In recent years, Taipei City has been busy renovating a plethora of buildings dating from the Japanese colonial era (1895-1945), turning them into places where one can learn about the culture and history of Taipei, as well as how the city continues to evolve. They also make Taipei an inviting city in all seasons.
Taipei Info Hub (臺北記憶倉庫), the National Center of Photography and Images, Taipei (國家攝影文化中心台北館), and Taiwan New Cultural Movement Memorial Museum (台灣新文化運動紀念館) in the renovated Taipei North Police Station (台北北警察署) are three such repurposed spaces that offer a respite from the summer heat. In these centrally-located spots, all built between 1913 and 1937, you can cool off, enjoy heritage architecture, take in a free exhibit or recharge and reflect at a café. No matter how hot it is outside, there’s always something new to see or learn in all of these historic destinations. (Read more:Celebrating Taipei City’s History & Evolution in Architecture)
Taipei Info Hub
Built as a warehouse in 1913 by the erstwhile Mitsui & Co., Ltd. (unrelated to the extant company of the same name), Taipei Info Hub, also called the Former Mitsui & Co. Taipei warehouse (舊三井物產株式會社北門倉庫), is located across from Beimen (北門, North Gate) —the only city gate in Taipei that retains its original design. The original brick building sported an attractive semicircle gable, unique in that it was adorned with the diamond-shaped Mitsui & Co. company symbol.
When the building was renovated as part of the Taipei Western District Gateway Project (台北西區門戶計畫) in 2016 after more than half a century of neglect, it was determined that the brickwork on the original gable was too weak to be renovated in situ. As such, a replica was installed outside about 50 meters away from the original site; the original gable of the warehouse that was cut and preserved at the time can still be seen as you enter the building.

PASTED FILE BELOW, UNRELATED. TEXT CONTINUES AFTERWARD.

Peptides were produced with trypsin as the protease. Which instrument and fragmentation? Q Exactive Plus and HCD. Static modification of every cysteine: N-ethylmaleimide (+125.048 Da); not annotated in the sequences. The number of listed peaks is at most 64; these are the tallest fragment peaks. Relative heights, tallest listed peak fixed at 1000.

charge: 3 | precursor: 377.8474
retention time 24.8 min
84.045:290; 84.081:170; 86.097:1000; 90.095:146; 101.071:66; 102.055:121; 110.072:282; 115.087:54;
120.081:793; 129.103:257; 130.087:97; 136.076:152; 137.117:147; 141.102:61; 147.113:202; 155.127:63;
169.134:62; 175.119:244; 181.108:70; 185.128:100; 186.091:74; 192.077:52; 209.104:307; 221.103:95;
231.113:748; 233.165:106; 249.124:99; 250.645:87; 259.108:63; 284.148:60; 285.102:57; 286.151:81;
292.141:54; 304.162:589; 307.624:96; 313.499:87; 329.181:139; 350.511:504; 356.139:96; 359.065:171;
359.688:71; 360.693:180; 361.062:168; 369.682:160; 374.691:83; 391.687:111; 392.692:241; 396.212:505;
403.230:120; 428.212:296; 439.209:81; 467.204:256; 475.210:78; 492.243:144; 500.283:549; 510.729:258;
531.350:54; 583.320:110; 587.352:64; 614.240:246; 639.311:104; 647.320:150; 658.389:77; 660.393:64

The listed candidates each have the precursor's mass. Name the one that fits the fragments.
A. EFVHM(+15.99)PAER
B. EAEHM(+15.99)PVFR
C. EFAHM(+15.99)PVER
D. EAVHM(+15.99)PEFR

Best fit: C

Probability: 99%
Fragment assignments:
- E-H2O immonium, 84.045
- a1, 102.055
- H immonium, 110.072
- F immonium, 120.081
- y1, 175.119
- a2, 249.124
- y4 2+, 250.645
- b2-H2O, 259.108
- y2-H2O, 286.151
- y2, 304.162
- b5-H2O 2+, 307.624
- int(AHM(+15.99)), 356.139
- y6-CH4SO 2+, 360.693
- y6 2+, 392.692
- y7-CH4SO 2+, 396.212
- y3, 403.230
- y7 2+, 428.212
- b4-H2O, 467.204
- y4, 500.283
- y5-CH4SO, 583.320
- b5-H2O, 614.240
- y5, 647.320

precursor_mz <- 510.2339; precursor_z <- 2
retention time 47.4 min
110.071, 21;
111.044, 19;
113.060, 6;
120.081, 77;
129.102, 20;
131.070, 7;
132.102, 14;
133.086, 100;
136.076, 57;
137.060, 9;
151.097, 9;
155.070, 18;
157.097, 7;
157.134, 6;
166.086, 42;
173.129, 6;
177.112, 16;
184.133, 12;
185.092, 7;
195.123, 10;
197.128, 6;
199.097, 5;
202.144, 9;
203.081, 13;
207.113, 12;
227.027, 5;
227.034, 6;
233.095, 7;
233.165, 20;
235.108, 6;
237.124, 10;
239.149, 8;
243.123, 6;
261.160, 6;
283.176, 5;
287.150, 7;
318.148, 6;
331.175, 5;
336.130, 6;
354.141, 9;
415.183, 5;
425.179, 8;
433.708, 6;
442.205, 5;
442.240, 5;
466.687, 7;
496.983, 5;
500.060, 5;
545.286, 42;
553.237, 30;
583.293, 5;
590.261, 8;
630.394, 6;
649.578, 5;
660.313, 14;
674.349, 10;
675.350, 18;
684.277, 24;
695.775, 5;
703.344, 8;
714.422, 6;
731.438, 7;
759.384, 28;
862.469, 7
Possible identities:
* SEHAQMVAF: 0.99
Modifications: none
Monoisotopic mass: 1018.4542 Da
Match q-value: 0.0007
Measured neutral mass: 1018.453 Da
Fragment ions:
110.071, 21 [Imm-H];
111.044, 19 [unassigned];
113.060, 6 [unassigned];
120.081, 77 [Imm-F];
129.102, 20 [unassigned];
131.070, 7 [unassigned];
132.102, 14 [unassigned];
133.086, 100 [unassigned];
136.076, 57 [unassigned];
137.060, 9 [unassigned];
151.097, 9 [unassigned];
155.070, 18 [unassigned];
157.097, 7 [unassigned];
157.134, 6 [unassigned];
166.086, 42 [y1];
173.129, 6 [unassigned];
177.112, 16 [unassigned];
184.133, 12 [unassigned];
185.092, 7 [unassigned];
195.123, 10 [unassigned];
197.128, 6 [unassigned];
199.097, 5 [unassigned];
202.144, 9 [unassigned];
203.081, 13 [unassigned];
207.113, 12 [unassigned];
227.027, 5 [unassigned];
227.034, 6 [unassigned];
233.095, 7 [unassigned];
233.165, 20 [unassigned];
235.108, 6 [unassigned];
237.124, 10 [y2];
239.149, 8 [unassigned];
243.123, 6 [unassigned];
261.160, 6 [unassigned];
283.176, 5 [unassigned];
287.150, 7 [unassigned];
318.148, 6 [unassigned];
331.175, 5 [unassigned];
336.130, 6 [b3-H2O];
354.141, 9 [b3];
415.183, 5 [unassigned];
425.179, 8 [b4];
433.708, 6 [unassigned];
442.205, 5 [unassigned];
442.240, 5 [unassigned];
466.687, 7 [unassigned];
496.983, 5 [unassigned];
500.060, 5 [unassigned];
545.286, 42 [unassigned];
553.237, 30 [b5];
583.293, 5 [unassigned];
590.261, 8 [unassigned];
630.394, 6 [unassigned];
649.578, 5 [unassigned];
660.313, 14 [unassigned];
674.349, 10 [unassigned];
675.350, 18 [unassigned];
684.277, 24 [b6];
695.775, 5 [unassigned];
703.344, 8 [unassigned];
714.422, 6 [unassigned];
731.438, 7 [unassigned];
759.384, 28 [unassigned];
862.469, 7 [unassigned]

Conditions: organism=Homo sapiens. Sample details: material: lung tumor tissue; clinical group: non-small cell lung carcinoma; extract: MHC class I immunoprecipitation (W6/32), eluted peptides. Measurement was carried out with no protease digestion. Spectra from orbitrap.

Taipei Info Hub houses a bilingual exhibit on the history of forestry and trade, as Mitsui engaged in the export of resources such as tea, rice, camphor, salt, sugar, tobacco and coal. Adjacent to both the railway and Dadaocheng Wharf (大稻埕碼頭), and near several historic sites from the Qing, Japanese and post-war eras, the building tells the story of the commercial development of the city and its trade routes, in addition to rotating exhibitions. (Read more:Follow Old-School Taipeiers Through Dalongdong)
For those seeking to escape the heat, Taipei Info Hub also boasts a bookshop and café with ample seating, WiFi and a wide selection of drinks.
|TAIPEI INFO HUB|
|ADD 265, Sec. 1, Zhongxiao W. Rd., Zhongzheng Dist. (Near MRT Beimen Station)|
HOURS 11:00am – 7:00pm (Closed on Mondays)
National Center of Photography and Images, Taipei
Located a short walk from Taipei Info Hub, the National Center of Photography and Images (NCPI) opened in 2021 with the aim of facilitating the preservation and exhibition of photography and image-based arts of cultural and historic importance. Currently it is the only national-level specialized photographic institute in Taiwan. Stepping inside NCPI’s cool interior, be sure to pick up bilingual brochures before either ascending the restored staircase to the exhibitions on the second and third floors, or sipping coffee at the sleek café and adjoining shop. The exhibitions on the upper floors are operated by the National Taiwan Museum of Fine Arts (國立台灣美術館). This summer, be sure to catch the exhibition “Specularity/Reflexivity: Contemporary Image Arts after the 1980s,” displaying Taiwanese contemporary image arts after 1980.